Feel­ing Fiji

Look­ing for peace and beauty in the South Pa­cific

Bonita & Estero Magazine - - DEPARTMENT­S - BY J.J. BRIT O

On a Mon­day morn­ing whim, my brother-in-law and I booked flights to the South Pa­cific paradise of Fiji. Greg and I were ac­tu­ally egged on by our twin-sis­ter wives (he’s got one, I the other). You see, a cheeky joke dou­ble downed on a dare that had them blurt­ing, “We can take care of our­selves. Why don’t you guys just go?” Greg and I ex­changed grins. This was Greg’s first visit. I’ve gone pe­ri­od­i­cally. A decade ago I built a sim­ple bun­ga­low on Viti Levu’s (Fiji’s main is­land) south coast. I’ll take any op­por­tu­nity to pluck my pas­sion fruit. For me Fiji is mel­low vibes and smil­ing faces. It is man­goes, ba­nanas and bril­liant flora. It is the wind and sand and sea. It is our planet’s splen­dor.

We ar­rive at my jun­gle hide­away, open win­dows and crack beers. Greg flips through air­port brochures while we dis­cuss our op­tions. He’s pumped to ex­plore. “Look at these Ya­sawa Is­lands. Let’s go there!” he in­sists. I’d never been to these is­lands, which are some of the most renown in all of Fiji. Greg then maps an un­ex­pected side trip. So af­ter a few weeks of sail­ing, surf­ing and div­ing…we go.

In Port De­na­rau we board a large power cat—the Ya­sawa Flyer— and blaze through the sea, stop­ping on the fringes of one placid paradise af­ter an­other. Re­sort-owned trans­fer skiffs ap­proach us like pi­rates, then tie off to load and un­load guests. Ac­com­mo­da­tions in these is­lands range from sleek re­sorts to sim­ple digs. Look­ing for an earth­ier ex­pe­ri­ence with the fab­u­lous Fi­jian peo­ple, we aim for a fam­ily run place called the Gold Coast Inn. Greg and I even­tu­ally hop into the Goldie’s boat with a hand­ful of Nor­we­gian back­pack­ers. Our bow soon plows into warm sand. Just steps up the beach, a fence of coco trees and ham­mocks


hide a short row of clean, comfy, so­lar­charged bu­res or huts.

“Bula (hello),” I hear. Our host­ess Sala ap­pears. She guides us to the din­ing room to give us the lowdown. Div­ing, snor­kel­ing, kayak­ing, swim­ming in lime­stone caves, swim­ming with manta rays, sail­ing ad­ven­tures...these is­lands are a wa­ter-lover’s af­fair. Plus you can visit vil­lages, try tra­di­tional cook­ing and chat with the lo­cals. I’d say the most pop­u­lar ac­tiv­ity is crisp­ing on a beach un­der the sun. In this world void of shops and roads, it’s quite pos­si­ble to un­der­stand the term “Fiji Time.”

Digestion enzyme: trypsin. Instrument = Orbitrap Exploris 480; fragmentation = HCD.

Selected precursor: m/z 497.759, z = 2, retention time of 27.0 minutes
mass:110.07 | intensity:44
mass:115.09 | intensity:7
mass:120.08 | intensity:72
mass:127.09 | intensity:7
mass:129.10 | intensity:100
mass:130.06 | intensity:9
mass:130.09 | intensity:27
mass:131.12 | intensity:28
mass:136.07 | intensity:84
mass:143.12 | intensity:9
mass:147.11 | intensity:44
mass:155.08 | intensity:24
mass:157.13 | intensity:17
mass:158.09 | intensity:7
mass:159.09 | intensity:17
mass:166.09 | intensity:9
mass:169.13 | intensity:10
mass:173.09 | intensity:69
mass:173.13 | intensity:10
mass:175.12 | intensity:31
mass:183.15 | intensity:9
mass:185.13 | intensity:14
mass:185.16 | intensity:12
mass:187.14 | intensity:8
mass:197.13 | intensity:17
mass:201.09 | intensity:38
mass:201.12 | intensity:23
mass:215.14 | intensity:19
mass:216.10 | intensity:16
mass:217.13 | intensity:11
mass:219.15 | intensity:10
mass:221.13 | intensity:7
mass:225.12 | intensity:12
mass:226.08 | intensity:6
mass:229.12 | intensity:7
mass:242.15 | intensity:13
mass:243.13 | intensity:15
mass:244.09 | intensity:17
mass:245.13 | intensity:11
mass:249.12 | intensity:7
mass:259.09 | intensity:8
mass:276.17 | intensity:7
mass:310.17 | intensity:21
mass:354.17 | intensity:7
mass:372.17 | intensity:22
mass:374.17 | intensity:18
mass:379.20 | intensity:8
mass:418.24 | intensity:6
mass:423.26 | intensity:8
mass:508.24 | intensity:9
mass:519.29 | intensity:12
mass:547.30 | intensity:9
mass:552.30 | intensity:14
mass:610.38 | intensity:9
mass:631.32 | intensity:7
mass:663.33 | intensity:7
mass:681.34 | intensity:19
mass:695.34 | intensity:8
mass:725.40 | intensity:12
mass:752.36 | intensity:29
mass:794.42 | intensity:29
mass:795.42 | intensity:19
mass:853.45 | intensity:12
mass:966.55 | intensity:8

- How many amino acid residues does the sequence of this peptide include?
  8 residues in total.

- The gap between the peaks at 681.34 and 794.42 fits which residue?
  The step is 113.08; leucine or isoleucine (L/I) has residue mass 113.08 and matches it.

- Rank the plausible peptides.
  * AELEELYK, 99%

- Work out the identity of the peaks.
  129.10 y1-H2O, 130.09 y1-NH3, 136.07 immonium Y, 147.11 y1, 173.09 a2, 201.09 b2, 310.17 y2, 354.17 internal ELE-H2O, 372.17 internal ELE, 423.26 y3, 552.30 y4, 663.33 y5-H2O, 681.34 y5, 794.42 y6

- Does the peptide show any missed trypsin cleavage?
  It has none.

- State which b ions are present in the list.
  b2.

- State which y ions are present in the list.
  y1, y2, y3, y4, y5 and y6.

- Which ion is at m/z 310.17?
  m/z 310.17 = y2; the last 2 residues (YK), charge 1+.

Once every­one scat­ters af­ter Sala’s wel­com­ing in­tro­duc­tion, Greg and I trek along the cross-is­land foot­path. Twenty min­utes later we pop out of the for­est at a pris­tine beach. Translu­cent post­card­like wa­ter laps the shore. We jump into the ocean. “Man, this is great,” Greg says float­ing in the shal­low la­goon. I feel hyp­notic, as well. The balmy back­ground makes me miss my wife. If she were here I’d pull her close. Kiss her.

In time we me­an­der back to our place for a din­ner of clams and rice. When we’re

down to our last bites, two of the re­sort staff be­gin strum­ming guitars and singing songs that flow de­light­fully be­tween the Fi­jian and English lan­guages. When the gig ends we play cards with the other guests. Later that night we’re lulled to sleep by the sound of waves pat­ting the shore while the trade wind flows gen­er­ously through our bure’s screened win­dows.

Amidst our last day, I see Sala un­der the ve­randa. She’d just given a Nor­we­gian tourist a mas­sage. I mo­sey over to talk. “So, how did this re­sort get here?” I ask. “Since long ago, this land,” she ex­plains, “be­longed to the peo­ple from Neisil­isili vil­lage on that other is­land,” point­ing di­rectly to an is­land that looks al­most swimmable if chal­lenged. “Here they planted their crops. Some fam­ily mem­bers would get dropped off by a small fish­ing boat. They’d work the land then get picked up a few days later.” They grow dalo, cas­sava, pineap­ple, pa­paya, ev­ery­thing, she says. “They also had the sea.” Sala adds, “Mus­sels, sea­weed, fish. There’s al­ways been plenty of food.”

Not a whole lot has changed. How­ever nowa­days, along with what Mother Na­ture pro­vides, they’ve also de­vel­oped a cash crop—sim­ple bu­res built to ac­com­mo­date roughly a dozen guests. The vil­lagers go about their daily rou­tine as if in­ter­na­tional trav­el­ers had never shown. They farm, fish, drink kava, raise their young. The life­style is idyl­lic, es­pe­cially for those who rarely ex­pe­ri­ence such sim­ple plea­sures. But they’ve also had hard­ships. Sala men­tioned droughts, when peo­ple were forced to drink co­conut milk to sur­vive. In some ways it seems that be­ing in these is­lands is like liv­ing in an aquatic Wild West.

It’s funny that Sala sums up their small is­land liv­ing with some­thing to­tally Amer­i­can. “And the main thing is a boat, eh,” she says. “If you have a boat, you can go any­where. If you don’t have a boat, it’s like a cow­boy with­out a horse.”

The rugged beauty of Fiji’s Ya­sawa Is­lands (top) is like an aquatic Wild West. Fiji’s flow­ers (bot­tom left) add a spe­cial el­e­ment to an is­land visit. Ac­com­mo­da­tions (bot­tom right) through­out the is­lands vary from plain to posh. Some­times a sim­ple bure...

Sala, host­ess of the Gold Coast Inn (top), gives a guest mas­sage. A com­mon vista (bot­tom) aboard the Ya­sawa Flyer. Of Fiji’s 300 plus is­lands, only 106 are per­ma­nently in­hab­ited.

Fiji is one of the world’s best places to work on your tan (top). Re­sort boats (bot­tom) move vis­i­tors and is­landers be­tween des­ti­na­tions.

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